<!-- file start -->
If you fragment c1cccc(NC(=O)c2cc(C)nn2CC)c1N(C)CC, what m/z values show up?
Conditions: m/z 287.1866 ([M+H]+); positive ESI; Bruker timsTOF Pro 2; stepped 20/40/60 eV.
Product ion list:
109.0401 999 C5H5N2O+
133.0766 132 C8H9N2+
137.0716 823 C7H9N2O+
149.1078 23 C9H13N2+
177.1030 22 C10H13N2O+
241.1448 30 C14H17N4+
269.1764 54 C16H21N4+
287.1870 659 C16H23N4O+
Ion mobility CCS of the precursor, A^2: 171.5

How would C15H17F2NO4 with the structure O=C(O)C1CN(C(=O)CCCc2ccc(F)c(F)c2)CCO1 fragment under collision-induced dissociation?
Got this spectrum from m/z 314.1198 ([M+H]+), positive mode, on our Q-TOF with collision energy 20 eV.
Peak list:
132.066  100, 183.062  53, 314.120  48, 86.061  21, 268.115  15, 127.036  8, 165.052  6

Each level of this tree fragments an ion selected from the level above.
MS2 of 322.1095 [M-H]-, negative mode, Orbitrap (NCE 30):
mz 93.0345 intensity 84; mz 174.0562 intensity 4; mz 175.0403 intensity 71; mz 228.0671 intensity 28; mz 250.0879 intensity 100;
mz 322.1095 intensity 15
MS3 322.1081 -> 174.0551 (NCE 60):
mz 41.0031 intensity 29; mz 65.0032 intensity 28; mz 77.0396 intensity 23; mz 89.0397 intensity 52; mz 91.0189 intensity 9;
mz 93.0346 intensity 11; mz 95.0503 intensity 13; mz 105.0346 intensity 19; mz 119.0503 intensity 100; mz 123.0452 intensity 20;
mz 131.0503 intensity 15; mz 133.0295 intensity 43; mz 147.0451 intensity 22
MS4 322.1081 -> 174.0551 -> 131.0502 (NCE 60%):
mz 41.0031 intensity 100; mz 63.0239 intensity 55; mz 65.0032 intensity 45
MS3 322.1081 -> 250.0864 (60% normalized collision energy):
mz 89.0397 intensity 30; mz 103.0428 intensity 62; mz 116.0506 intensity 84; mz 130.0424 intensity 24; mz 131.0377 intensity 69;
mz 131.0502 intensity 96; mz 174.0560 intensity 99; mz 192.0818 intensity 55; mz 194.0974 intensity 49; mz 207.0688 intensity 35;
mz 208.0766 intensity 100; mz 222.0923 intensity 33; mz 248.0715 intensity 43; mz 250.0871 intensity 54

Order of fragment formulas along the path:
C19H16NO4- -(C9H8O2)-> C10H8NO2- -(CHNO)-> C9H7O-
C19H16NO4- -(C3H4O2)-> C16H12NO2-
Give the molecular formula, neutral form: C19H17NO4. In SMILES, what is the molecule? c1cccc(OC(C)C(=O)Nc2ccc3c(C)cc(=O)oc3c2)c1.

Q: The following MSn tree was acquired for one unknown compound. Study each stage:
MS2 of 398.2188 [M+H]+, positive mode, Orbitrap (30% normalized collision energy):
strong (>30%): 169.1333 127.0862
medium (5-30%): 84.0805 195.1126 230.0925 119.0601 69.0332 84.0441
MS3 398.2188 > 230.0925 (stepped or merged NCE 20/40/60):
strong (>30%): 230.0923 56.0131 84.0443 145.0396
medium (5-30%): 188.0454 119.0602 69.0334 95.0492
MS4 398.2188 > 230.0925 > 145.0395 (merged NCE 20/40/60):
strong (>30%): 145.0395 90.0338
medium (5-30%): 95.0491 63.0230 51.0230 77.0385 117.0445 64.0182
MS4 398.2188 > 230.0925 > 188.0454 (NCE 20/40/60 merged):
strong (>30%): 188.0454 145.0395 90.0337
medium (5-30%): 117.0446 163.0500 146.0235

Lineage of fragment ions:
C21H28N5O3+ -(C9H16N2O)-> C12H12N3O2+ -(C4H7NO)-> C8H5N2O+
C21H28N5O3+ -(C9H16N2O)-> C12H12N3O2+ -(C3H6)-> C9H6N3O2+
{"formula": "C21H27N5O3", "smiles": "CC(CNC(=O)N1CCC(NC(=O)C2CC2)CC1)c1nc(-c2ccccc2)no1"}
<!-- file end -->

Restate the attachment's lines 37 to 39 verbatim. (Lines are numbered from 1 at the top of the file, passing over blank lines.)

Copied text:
strong (>30%): 169.1333 127.0862
medium (5-30%): 84.0805 195.1126 230.0925 119.0601 69.0332 84.0441
MS3 398.2188 > 230.0925 (stepped or merged NCE 20/40/60):